Filmmaker Finn Taylor’s promising 1997 debut, Dream With the Fishes, had a stylish, slightly morose sensibility and what may be—though, admittedly, this isn’t saying a whole lot—David Arquette’s finest performance to date. Now that Cherish, Taylor’s somewhat belated follow-up, is appearing in theaters, no one is likely to accuse him of trying to hit the same note twice. Mr. Courteney Cox is nowhere to be found, for one; Taylor probably can’t afford him anymore. More important, Taylor has sent the moroseness packing: Even the darkest moments of his new picture are filmed through a honey-colored haze.

Set in San Francisco, where Taylor lives, Cherish is the sweetly jumbled story of a 29-year-old office drone named Zoe Adler. She’s played by Robin Tunney, an underrated actress who has bounced between Hollywood actioners (End of Days, Vertical Limit) and indie films (Niagara, Niagara) and looks a bit like an athletic, American version of Helena Bonham Carter. Zoe is a woman with a taste for ’80s pop songs and a psychological dilemma: She tells her therapist she’s terrified of being alone yet seems entirely incapable of dealing with other people. The first time we see Zoe in her office, her boss, Brynn, played in full whip-smart mode by musician Liz Phair, does her best to humiliate her. Zoe can only stammer back, “Uh, you have really great clothes.”

But we know that Zoe aims for better things, because we get to see the inside of her new condo, which is full of cool, bright-orange furniture; we can imagine the kind of life she imagines living as she plies the wide aisles of Ikea. The woman has gumption, at the very least: At the end of another disastrous run-in with Brynn, she plucks an invitation to an office party at a local bar from the shredder, where Brynn sent it to keep it out of her reach. There she shares a couple of dances with Andrew, her company’s gold-chain-wearing heartthrob. In a nice twist, he’s played by Jason Priestley, good-naturedly sending up his old 90210 persona—and, thank God, having brought his hair down from the skyscraper heights it occupied for much of the ’90s.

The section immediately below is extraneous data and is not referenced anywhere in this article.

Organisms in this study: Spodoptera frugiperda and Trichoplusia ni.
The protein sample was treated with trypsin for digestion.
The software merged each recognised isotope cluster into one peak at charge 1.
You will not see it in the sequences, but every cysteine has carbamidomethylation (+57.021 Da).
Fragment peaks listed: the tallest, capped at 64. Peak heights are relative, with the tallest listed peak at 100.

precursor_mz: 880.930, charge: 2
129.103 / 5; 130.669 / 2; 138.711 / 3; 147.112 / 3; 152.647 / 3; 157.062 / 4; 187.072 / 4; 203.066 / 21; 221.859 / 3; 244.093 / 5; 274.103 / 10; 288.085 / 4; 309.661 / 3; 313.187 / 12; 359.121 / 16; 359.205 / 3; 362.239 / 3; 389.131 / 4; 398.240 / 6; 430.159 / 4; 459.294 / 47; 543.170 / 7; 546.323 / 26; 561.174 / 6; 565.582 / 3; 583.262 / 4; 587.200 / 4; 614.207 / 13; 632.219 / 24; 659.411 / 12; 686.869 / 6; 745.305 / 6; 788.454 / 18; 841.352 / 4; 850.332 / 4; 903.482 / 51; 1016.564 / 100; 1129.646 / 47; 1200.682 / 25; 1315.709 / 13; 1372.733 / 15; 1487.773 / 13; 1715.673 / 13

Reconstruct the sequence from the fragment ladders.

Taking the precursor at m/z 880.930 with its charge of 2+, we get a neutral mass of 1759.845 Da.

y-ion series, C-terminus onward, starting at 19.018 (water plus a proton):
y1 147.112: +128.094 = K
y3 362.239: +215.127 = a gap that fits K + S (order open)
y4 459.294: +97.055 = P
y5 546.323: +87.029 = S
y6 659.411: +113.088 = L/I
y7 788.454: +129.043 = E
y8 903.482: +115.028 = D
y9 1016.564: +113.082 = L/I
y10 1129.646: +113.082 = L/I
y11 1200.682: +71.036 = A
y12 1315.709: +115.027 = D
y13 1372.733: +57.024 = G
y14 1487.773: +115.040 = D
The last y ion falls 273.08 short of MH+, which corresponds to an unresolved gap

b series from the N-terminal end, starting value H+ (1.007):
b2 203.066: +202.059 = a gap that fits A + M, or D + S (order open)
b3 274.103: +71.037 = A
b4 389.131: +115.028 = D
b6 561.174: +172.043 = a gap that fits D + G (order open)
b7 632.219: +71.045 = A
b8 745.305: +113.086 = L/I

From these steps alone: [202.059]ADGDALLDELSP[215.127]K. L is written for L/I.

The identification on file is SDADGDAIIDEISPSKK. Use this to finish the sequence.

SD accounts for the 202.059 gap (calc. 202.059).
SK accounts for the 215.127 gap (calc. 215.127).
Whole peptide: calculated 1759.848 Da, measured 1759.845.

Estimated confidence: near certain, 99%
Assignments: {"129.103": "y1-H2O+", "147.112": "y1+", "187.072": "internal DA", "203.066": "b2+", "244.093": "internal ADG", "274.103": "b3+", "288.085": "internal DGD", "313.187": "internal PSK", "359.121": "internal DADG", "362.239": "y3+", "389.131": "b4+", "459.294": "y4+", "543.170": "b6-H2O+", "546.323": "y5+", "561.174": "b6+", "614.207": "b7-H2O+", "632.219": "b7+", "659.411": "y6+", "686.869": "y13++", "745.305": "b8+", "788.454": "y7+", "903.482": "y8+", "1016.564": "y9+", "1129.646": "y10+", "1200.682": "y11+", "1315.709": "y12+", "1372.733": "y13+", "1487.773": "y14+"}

At the end of the night, Zoe stumbles to her car to retrieve her cell phone before heading back into the bar for a promised ride home from Andrew. But there’s a stalker waiting for her in the car, and he forces her to drive away—even though she’s had three martinis. She winds up running over a bike cop and killing him. The carjacker escapes, of course, and because there’s nobody else at the scene, Zoe winds up charged with the crime.

Despite being accused of killing a police officer and already having a DUI on her record, Zoe is allowed to avoid jail time before her trial by agreeing to house arrest, which requires wearing an electronic bracelet around her ankle. And for some reason, she gets to live not in her cramped condo but in a huge, photogenic loft, with concrete floors and high ceilings, provided by her lawyer, played with altogether unconvincing seriousness by former Saturday Night Live regular Nora Dunn. Her friends drag over the orange furniture, which, naturally, looks even more chic in the loft. Though the setup is a little contrived—OK, a lot contrived—it gives Taylor a substantial psychological theme to play around with: a woman terrified of solitude forced to live by herself in a cold, gigantic space that threatens to swallow her whole.